You saw this. This is the patient disposition. There's really nothing new to talk about. It's collated to slightly different way, but there have been no additional deaths, no additional transformations. We're unaware of any other changes, a lack of response and this is more updated that you can't pick and tie, guys. This is a more recent data set because he has access to those data. These are all of the grade 3 for non-hematologic adverse event that he showed today. He commented that these were not attributable to the drug in his view and these are the treatment related myelosuppressive toxicities and it ticks up with the picture that we've seen over and over again. I will tell you right now most hematologists who treat these disorders do not worry too much about grade 3, but they do worry about grade 4. And I think this is the very important finding in this and is equal to 33. The patients in the B -- group B treatment paradigm have clearly a higher grade 4 thrombocytopenia and neutropenia than the patients in grade 1 where there was no grade 4 thrombocytopenia and no grade 4, only 1 patients with grade 4 neutropenia. So this has certainly given us these observations that myelosuppression is principal dose-limiting toxicity. We think it's a theory that it's on-target toxicity due to effects on progenitor cells. I think most of the academics believe that to be the case. It's clearly manageable through dose hold rules and dose modifications. And to mitigate against the risk of severe persistent cytopenias, the Mayo Clinic protocol has been amended to raise the hematologic thresholds for retreatment and include more stringent monitoring and dose adjustment criteria. And the non-hematologic adverse effects have been generally not very much to write home about. So this -- these are the conclusion. We just simply reiterate the efficacy and safety conclusions. And so I think that I will end there, and we will open the floor to questions.

Thank you very much for your attention during this kind of a long presentation. First question? Thank you. Thank you very much.

Question-and-Answer Session

John A. Scarlett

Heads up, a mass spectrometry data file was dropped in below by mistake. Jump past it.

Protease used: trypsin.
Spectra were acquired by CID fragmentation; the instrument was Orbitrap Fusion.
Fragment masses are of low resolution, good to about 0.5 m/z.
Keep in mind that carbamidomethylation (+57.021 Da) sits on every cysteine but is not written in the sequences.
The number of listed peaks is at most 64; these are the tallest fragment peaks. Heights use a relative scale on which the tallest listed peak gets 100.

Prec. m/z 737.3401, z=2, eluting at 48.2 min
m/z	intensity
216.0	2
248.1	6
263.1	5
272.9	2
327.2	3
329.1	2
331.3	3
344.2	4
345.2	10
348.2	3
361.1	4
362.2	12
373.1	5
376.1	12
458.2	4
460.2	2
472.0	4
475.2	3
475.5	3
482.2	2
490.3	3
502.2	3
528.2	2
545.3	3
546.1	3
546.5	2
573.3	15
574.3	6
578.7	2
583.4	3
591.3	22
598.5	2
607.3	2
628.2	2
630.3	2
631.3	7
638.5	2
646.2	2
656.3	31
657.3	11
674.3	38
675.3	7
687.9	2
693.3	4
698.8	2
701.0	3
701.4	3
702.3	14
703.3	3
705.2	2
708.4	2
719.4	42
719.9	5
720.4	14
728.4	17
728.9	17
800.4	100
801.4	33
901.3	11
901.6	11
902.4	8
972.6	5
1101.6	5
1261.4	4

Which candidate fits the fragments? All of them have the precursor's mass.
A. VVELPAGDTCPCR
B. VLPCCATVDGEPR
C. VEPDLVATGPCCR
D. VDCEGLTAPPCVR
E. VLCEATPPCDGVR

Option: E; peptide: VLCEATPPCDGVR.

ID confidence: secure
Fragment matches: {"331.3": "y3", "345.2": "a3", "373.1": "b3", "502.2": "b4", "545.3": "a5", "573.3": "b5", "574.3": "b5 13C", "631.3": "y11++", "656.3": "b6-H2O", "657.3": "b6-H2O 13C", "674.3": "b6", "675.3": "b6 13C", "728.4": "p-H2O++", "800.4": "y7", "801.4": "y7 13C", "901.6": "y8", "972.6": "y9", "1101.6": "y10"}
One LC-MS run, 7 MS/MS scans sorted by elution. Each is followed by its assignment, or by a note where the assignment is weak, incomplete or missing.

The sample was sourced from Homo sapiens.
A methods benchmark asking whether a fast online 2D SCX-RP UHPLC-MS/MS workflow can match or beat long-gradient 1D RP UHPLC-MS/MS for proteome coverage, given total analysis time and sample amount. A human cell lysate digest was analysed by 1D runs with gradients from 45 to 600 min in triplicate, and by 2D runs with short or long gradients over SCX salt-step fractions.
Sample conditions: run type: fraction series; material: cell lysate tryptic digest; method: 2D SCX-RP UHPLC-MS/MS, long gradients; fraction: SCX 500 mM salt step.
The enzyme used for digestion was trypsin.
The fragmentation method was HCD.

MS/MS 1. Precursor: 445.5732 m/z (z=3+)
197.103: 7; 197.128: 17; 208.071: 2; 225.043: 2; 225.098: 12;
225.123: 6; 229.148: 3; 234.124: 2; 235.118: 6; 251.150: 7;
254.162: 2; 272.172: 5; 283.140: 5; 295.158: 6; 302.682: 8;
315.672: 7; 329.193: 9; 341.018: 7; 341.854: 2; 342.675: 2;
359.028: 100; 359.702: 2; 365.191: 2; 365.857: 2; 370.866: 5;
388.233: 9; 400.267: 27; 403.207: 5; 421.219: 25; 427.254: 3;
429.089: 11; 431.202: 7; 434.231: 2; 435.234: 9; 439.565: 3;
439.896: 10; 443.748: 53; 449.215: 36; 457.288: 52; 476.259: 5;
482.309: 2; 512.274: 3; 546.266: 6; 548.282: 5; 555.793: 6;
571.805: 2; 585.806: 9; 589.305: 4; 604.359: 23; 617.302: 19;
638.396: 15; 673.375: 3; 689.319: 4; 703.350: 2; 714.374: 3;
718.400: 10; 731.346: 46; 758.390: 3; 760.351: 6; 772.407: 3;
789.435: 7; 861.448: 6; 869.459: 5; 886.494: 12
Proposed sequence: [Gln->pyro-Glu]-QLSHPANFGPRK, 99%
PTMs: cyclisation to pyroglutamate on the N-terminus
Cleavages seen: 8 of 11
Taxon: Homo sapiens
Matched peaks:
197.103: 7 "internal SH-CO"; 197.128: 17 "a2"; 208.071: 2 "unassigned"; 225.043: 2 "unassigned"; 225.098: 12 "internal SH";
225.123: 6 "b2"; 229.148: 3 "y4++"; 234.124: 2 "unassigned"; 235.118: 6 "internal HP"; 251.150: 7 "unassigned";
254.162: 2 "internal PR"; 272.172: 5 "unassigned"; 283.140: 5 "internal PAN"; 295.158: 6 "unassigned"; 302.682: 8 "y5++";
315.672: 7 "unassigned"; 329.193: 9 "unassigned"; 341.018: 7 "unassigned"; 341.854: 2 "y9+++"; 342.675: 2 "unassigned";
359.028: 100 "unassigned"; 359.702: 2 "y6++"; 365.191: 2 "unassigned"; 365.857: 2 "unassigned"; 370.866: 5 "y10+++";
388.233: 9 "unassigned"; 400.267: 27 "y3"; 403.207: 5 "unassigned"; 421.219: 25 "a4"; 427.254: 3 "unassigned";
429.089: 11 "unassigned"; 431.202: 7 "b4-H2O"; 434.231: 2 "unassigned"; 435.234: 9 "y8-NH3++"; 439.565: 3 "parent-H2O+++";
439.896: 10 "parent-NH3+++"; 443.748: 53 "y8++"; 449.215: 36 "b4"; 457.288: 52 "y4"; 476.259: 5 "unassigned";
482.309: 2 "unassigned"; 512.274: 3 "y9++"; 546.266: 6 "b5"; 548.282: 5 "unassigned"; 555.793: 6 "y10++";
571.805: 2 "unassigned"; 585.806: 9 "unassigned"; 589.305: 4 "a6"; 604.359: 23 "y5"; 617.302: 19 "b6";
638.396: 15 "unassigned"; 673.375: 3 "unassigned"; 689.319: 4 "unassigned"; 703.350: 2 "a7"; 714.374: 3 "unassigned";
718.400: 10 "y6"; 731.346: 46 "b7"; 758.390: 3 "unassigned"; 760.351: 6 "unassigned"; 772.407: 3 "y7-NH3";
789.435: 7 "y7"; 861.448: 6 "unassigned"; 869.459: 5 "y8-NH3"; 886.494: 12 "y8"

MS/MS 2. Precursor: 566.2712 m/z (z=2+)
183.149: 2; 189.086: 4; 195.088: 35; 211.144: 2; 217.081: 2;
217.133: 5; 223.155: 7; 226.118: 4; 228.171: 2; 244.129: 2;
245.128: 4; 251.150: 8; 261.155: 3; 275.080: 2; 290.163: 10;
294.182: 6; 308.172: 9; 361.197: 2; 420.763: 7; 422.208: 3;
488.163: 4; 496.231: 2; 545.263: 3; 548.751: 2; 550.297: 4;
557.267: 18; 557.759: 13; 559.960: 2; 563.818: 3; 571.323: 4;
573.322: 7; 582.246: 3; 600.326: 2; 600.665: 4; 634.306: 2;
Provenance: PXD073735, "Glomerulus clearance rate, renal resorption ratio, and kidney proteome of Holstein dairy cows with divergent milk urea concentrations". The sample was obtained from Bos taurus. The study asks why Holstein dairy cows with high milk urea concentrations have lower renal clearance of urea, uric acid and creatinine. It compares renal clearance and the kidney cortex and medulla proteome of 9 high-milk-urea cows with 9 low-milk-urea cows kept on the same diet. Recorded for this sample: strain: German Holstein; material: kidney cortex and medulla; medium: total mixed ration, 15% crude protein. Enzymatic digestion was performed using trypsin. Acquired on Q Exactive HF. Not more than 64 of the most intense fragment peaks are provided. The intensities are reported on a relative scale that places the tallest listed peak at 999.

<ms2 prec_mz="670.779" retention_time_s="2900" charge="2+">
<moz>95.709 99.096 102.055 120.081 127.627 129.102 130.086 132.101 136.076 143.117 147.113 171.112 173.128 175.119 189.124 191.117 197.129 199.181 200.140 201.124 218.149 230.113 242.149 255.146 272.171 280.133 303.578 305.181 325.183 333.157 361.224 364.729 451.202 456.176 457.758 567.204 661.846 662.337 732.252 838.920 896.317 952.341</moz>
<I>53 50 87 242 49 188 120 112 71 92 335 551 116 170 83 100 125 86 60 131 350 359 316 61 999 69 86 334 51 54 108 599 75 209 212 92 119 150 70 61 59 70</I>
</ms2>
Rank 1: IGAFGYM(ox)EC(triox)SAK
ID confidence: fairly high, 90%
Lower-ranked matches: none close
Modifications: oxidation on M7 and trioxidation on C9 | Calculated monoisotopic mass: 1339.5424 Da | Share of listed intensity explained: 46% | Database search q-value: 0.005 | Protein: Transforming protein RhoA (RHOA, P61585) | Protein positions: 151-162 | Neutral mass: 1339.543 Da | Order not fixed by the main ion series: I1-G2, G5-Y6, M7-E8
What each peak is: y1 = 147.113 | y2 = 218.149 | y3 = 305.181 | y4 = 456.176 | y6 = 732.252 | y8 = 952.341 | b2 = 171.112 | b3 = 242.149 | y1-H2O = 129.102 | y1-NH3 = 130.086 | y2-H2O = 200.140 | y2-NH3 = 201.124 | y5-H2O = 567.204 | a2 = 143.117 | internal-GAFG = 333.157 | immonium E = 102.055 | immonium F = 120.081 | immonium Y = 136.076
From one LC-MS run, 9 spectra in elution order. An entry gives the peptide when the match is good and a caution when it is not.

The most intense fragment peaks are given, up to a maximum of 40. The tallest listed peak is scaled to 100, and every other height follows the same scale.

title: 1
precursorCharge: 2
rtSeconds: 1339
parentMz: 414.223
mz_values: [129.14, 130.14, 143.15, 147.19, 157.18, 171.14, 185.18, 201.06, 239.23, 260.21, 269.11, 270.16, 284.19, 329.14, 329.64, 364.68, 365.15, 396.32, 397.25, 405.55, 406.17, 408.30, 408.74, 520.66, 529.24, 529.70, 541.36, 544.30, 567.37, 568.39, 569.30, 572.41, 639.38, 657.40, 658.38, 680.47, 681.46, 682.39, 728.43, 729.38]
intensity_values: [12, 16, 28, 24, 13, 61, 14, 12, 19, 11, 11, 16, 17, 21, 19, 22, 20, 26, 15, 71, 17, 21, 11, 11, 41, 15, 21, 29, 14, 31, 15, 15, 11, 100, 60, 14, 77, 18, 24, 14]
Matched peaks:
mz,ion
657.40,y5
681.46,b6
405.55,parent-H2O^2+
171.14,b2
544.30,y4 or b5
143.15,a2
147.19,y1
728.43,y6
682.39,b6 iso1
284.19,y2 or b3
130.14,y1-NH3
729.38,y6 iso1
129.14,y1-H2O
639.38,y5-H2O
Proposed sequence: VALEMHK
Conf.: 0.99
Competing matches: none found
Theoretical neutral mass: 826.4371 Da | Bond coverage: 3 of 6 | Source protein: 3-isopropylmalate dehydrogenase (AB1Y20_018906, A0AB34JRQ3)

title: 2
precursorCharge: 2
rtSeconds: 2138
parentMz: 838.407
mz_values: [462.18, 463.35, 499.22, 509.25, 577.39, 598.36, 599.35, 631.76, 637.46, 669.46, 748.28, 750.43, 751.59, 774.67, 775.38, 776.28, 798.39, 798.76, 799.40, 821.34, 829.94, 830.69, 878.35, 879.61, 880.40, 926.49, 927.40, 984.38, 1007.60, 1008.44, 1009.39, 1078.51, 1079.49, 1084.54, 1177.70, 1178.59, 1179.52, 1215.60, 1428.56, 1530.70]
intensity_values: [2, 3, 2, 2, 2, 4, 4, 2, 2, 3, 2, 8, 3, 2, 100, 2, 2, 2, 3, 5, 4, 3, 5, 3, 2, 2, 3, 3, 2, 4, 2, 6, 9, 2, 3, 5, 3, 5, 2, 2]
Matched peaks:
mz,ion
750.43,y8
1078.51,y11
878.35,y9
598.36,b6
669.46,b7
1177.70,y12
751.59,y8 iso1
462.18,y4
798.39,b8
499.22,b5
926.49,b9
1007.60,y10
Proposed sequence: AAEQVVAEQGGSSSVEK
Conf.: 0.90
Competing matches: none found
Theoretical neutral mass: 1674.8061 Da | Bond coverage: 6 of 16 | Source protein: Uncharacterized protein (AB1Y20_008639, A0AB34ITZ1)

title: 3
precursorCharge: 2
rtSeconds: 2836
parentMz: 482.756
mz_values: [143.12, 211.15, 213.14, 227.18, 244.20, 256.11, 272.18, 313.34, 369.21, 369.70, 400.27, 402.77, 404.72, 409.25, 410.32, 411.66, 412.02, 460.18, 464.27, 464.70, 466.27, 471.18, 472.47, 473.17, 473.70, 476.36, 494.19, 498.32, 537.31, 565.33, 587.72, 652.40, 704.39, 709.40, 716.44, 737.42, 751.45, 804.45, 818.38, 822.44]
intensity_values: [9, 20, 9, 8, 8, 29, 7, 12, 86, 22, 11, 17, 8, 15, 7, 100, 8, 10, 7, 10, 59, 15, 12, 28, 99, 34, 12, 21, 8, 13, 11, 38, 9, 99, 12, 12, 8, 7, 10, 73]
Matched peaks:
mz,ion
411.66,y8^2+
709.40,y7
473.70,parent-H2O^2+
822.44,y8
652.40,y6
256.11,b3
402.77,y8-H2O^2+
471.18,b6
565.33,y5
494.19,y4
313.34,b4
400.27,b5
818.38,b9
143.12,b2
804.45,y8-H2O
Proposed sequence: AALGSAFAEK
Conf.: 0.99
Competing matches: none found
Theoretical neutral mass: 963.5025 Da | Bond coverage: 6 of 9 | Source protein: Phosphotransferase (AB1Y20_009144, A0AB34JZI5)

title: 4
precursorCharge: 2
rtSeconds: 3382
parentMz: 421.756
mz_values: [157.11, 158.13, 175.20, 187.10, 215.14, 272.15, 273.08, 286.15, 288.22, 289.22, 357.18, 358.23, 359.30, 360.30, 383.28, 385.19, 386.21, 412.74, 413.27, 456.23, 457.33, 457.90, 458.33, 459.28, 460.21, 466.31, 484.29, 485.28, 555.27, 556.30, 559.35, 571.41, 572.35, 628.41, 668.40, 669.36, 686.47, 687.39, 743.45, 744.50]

First question. Adam will give you a microphone, whoever it is.

Unknown Analyst

Naviv Sync [ph] from Goldman Sachs. What's the development path forward and is there an accelerated approval path?

John A. Scarlett

So we've said quite consistently and we'll continue to reiterate that our plan is to provide 2 things. One, we have said that we do plan to develop the drug obviously and myelofibrosis and that we expect to begin a clinical studies sometime in the first half of 2014. We've also said that we will come forth to the investment community and others in the first quarter and discuss all of those point, and I don't think we're quite in a position to do that so we're refraining from commentary today about that. Thank you for the question. Stay tuned.

Cory William Kasimov - JP Morgan Chase & Co, Research Division

Cory Kasimov with JPMorgan. A couple of questions for you. First of all, on the revised IWG criteria, I think there's some confusion about it with the footnote at the bottom referring to Tefferi. Is this -- who -- how was this revised from its source of the Mayo Clinic?

John A. Scarlett

No, not at all. If you look it up, Cory, this was a very large consortium of eminent hematologist. Ayalew had been described for the 2006 criteria but he's by no means the sole author. It's a long list of very impressive people and they sat in rooms over many different days and thought it out as to what they should be. So he simply, the reporter, not the author.

Cory William Kasimov - JP Morgan Chase & Co, Research Division

Okay. And then a follow-up question, Dr. Tefferi in his presentation mentioned a few patients with AML. Do you have any plan to take us forward in AML?

John A. Scarlett

Dr. Tefferi is his own man as you probably all figured out. We're not going to have any comments to make if his study and his patients, he chose to discuss that. It's -- we don't have -- we actually don't have that information. He gave us and in any event, we're not in a position to make any comment about that. Well, hopefully -- I don't know if we'll be able to make any comment about other indications. For sure, we'll try to make comments about where we're going to go, Cory, with myelofibrosis in the first quarter but we're not going to be able to make any comments about that. Yes?

Brian Klein - Stifel, Nicolaus & Co., Inc., Research Division

Brian Klein with Stifel. So you showed some impressive bone marrow responses. Did you show -- or did you see any patients that showed improvements that didn't quite need bone marrows in the other patients? And secondarily, did you ever demonstrate any improvement in bone marrow without showing constitutional improvement?

John A. Scarlett

I'm unaware of any patients who didn't have -- who showed improvements of this nature of this degree who didn't have symptomatic and/or spleen responses. I actually don't know. Xiaolin, do we -- we don't have any additional bone marrow data from non-responders. Is that correct? Can you just come close to the microphone.

Xiaolin Wang